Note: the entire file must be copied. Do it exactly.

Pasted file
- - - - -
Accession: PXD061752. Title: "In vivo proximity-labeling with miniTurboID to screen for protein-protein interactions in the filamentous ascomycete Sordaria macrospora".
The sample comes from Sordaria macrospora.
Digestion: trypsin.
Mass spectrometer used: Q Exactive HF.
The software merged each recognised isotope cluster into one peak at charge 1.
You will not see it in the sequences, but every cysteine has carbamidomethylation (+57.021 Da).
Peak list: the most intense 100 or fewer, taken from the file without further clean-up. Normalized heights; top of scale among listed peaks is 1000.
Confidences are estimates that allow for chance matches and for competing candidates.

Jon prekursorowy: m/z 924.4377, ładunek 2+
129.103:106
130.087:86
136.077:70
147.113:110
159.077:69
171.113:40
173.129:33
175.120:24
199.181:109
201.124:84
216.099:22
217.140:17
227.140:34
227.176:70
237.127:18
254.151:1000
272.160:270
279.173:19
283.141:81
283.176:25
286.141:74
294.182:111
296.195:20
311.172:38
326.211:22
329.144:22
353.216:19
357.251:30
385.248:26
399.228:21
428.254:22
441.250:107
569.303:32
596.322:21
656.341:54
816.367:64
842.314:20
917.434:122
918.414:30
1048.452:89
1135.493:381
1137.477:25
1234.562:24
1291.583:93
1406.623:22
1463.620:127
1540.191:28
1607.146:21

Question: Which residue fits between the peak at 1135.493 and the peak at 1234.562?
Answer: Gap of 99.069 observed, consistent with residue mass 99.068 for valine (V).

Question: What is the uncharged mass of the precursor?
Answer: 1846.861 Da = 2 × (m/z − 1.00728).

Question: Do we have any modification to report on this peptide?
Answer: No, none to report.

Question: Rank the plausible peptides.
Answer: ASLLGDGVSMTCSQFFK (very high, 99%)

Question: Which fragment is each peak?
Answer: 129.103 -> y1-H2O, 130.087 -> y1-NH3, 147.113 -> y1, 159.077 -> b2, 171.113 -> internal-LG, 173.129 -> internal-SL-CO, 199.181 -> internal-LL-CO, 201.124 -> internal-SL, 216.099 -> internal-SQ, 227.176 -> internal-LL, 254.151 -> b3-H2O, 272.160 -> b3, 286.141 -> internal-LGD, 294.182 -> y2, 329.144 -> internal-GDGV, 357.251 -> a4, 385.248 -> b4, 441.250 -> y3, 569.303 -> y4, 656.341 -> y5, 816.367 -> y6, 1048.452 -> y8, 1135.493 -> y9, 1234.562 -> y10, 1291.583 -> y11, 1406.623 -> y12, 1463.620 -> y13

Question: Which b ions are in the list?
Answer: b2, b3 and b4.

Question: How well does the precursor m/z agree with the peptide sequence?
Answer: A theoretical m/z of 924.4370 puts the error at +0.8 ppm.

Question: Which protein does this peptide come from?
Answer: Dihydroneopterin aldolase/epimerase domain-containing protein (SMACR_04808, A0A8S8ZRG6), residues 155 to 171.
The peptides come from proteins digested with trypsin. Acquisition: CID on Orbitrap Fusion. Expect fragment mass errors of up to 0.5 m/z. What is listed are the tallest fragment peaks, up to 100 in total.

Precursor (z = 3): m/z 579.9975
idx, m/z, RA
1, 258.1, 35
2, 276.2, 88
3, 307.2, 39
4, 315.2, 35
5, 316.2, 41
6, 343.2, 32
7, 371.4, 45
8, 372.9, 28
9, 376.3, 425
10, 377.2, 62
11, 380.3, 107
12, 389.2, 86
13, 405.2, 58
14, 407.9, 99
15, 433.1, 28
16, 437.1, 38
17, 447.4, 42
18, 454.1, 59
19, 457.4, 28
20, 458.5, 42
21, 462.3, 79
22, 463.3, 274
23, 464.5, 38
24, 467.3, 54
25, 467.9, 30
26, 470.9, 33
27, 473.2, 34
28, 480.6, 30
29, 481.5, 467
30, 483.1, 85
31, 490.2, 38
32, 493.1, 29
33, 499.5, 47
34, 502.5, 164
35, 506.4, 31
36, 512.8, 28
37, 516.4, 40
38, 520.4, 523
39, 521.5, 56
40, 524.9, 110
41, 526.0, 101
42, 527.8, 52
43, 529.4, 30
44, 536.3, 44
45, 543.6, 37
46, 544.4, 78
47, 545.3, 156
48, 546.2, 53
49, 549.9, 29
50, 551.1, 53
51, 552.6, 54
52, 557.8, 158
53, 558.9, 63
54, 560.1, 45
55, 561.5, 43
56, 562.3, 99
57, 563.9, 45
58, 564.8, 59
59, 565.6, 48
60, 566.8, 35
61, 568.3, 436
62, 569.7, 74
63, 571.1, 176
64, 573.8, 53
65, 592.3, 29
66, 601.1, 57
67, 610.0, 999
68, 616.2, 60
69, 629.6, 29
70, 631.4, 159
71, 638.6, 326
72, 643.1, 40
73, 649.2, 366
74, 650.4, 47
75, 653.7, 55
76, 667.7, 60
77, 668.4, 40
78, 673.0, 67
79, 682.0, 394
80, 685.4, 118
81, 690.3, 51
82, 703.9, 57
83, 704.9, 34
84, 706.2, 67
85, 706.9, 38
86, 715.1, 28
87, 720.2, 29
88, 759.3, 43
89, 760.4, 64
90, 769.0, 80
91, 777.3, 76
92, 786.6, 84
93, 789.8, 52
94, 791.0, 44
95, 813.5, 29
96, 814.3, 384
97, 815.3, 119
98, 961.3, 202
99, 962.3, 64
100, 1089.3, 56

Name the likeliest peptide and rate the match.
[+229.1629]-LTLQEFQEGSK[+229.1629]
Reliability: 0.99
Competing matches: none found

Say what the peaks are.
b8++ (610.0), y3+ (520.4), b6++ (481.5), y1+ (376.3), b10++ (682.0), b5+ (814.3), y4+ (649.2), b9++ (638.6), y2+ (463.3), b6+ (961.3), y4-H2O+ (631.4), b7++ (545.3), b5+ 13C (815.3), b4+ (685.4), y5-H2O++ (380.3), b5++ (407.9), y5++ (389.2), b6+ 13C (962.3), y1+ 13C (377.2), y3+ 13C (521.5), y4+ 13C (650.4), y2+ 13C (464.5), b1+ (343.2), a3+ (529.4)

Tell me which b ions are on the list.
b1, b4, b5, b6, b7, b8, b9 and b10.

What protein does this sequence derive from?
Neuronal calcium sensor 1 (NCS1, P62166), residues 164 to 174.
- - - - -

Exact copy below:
Accession: PXD061752. Title: "In vivo proximity-labeling with miniTurboID to screen for protein-protein interactions in the filamentous ascomycete Sordaria macrospora".
The sample comes from Sordaria macrospora.
Digestion: trypsin.
Mass spectrometer used: Q Exactive HF.
The software merged each recognised isotope cluster into one peak at charge 1.
You will not see it in the sequences, but every cysteine has carbamidomethylation (+57.021 Da).
Peak list: the most intense 100 or fewer, taken from the file without further clean-up. Normalized heights; top of scale among listed peaks is 1000.
Confidences are estimates that allow for chance matches and for competing candidates.

Jon prekursorowy: m/z 924.4377, ładunek 2+
129.103:106
130.087:86
136.077:70
147.113:110
159.077:69
171.113:40
173.129:33
175.120:24
199.181:109
201.124:84
216.099:22
217.140:17
227.140:34
227.176:70
237.127:18
254.151:1000
272.160:270
279.173:19
283.141:81
283.176:25
286.141:74
294.182:111
296.195:20
311.172:38
326.211:22
329.144:22
353.216:19
357.251:30
385.248:26
399.228:21
428.254:22
441.250:107
569.303:32
596.322:21
656.341:54
816.367:64
842.314:20
917.434:122
918.414:30
1048.452:89
1135.493:381
1137.477:25
1234.562:24
1291.583:93
1406.623:22
1463.620:127
1540.191:28
1607.146:21

Question: Which residue fits between the peak at 1135.493 and the peak at 1234.562?
Answer: Gap of 99.069 observed, consistent with residue mass 99.068 for valine (V).

Question: What is the uncharged mass of the precursor?
Answer: 1846.861 Da = 2 × (m/z − 1.00728).

Question: Do we have any modification to report on this peptide?
Answer: No, none to report.

Question: Rank the plausible peptides.
Answer: ASLLGDGVSMTCSQFFK (very high, 99%)

Question: Which fragment is each peak?
Answer: 129.103 -> y1-H2O, 130.087 -> y1-NH3, 147.113 -> y1, 159.077 -> b2, 171.113 -> internal-LG, 173.129 -> internal-SL-CO, 199.181 -> internal-LL-CO, 201.124 -> internal-SL, 216.099 -> internal-SQ, 227.176 -> internal-LL, 254.151 -> b3-H2O, 272.160 -> b3, 286.141 -> internal-LGD, 294.182 -> y2, 329.144 -> internal-GDGV, 357.251 -> a4, 385.248 -> b4, 441.250 -> y3, 569.303 -> y4, 656.341 -> y5, 816.367 -> y6, 1048.452 -> y8, 1135.493 -> y9, 1234.562 -> y10, 1291.583 -> y11, 1406.623 -> y12, 1463.620 -> y13

Question: Which b ions are in the list?
Answer: b2, b3 and b4.

Question: How well does the precursor m/z agree with the peptide sequence?
Answer: A theoretical m/z of 924.4370 puts the error at +0.8 ppm.

Question: Which protein does this peptide come from?
Answer: Dihydroneopterin aldolase/epimerase domain-containing protein (SMACR_04808, A0A8S8ZRG6), residues 155 to 171.
The peptides come from proteins digested with trypsin. Acquisition: CID on Orbitrap Fusion. Expect fragment mass errors of up to 0.5 m/z. What is listed are the tallest fragment peaks, up to 100 in total.

Precursor (z = 3): m/z 579.9975
idx, m/z, RA
1, 258.1, 35
2, 276.2, 88
3, 307.2, 39
4, 315.2, 35
5, 316.2, 41
6, 343.2, 32
7, 371.4, 45
8, 372.9, 28
9, 376.3, 425
10, 377.2, 62
11, 380.3, 107
12, 389.2, 86
13, 405.2, 58
14, 407.9, 99
15, 433.1, 28
16, 437.1, 38
17, 447.4, 42
18, 454.1, 59
19, 457.4, 28
20, 458.5, 42
21, 462.3, 79
22, 463.3, 274
23, 464.5, 38
24, 467.3, 54
25, 467.9, 30
26, 470.9, 33
27, 473.2, 34
28, 480.6, 30
29, 481.5, 467
30, 483.1, 85
31, 490.2, 38
32, 493.1, 29
33, 499.5, 47
34, 502.5, 164
35, 506.4, 31
36, 512.8, 28
37, 516.4, 40
38, 520.4, 523
39, 521.5, 56
40, 524.9, 110
41, 526.0, 101
42, 527.8, 52
43, 529.4, 30
44, 536.3, 44
45, 543.6, 37
46, 544.4, 78
47, 545.3, 156
48, 546.2, 53
49, 549.9, 29
50, 551.1, 53
51, 552.6, 54
52, 557.8, 158
53, 558.9, 63
54, 560.1, 45
55, 561.5, 43
56, 562.3, 99
57, 563.9, 45
58, 564.8, 59
59, 565.6, 48
60, 566.8, 35
61, 568.3, 436
62, 569.7, 74
63, 571.1, 176
64, 573.8, 53
65, 592.3, 29
66, 601.1, 57
67, 610.0, 999
68, 616.2, 60
69, 629.6, 29
70, 631.4, 159
71, 638.6, 326
72, 643.1, 40
73, 649.2, 366
74, 650.4, 47
75, 653.7, 55
76, 667.7, 60
77, 668.4, 40
78, 673.0, 67
79, 682.0, 394
80, 685.4, 118
81, 690.3, 51
82, 703.9, 57
83, 704.9, 34
84, 706.2, 67
85, 706.9, 38
86, 715.1, 28
87, 720.2, 29
88, 759.3, 43
89, 760.4, 64
90, 769.0, 80
91, 777.3, 76
92, 786.6, 84
93, 789.8, 52
94, 791.0, 44
95, 813.5, 29
96, 814.3, 384
97, 815.3, 119
98, 961.3, 202
99, 962.3, 64
100, 1089.3, 56

Name the likeliest peptide and rate the match.
[+229.1629]-LTLQEFQEGSK[+229.1629]
Reliability: 0.99
Competing matches: none found

Say what the peaks are.
b8++ (610.0), y3+ (520.4), b6++ (481.5), y1+ (376.3), b10++ (682.0), b5+ (814.3), y4+ (649.2), b9++ (638.6), y2+ (463.3), b6+ (961.3), y4-H2O+ (631.4), b7++ (545.3), b5+ 13C (815.3), b4+ (685.4), y5-H2O++ (380.3), b5++ (407.9), y5++ (389.2), b6+ 13C (962.3), y1+ 13C (377.2), y3+ 13C (521.5), y4+ 13C (650.4), y2+ 13C (464.5), b1+ (343.2), a3+ (529.4)

Tell me which b ions are on the list.
b1, b4, b5, b6, b7, b8, b9 and b10.

What protein does this sequence derive from?
Neuronal calcium sensor 1 (NCS1, P62166), residues 164 to 174.